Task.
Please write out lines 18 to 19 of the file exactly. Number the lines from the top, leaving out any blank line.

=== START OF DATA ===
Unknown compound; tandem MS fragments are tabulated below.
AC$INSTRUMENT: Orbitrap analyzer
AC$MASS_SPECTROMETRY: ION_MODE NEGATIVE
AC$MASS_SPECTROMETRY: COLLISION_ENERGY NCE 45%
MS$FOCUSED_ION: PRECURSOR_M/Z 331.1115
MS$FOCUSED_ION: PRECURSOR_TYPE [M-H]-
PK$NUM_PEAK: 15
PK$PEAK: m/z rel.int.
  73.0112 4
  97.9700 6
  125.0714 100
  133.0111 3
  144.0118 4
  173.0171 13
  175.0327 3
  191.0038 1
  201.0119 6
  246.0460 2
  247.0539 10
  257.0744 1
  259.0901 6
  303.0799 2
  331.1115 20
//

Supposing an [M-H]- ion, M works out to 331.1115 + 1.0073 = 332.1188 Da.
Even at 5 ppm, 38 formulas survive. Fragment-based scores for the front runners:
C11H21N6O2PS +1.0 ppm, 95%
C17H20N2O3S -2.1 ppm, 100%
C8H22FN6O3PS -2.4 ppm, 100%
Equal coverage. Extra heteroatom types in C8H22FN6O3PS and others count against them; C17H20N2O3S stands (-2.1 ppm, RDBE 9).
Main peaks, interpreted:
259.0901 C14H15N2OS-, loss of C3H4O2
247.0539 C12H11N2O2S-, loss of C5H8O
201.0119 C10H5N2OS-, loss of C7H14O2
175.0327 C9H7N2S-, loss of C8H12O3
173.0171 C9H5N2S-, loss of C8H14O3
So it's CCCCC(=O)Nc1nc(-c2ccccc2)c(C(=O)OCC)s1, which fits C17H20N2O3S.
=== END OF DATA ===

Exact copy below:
  246.0460 2
  247.0539 10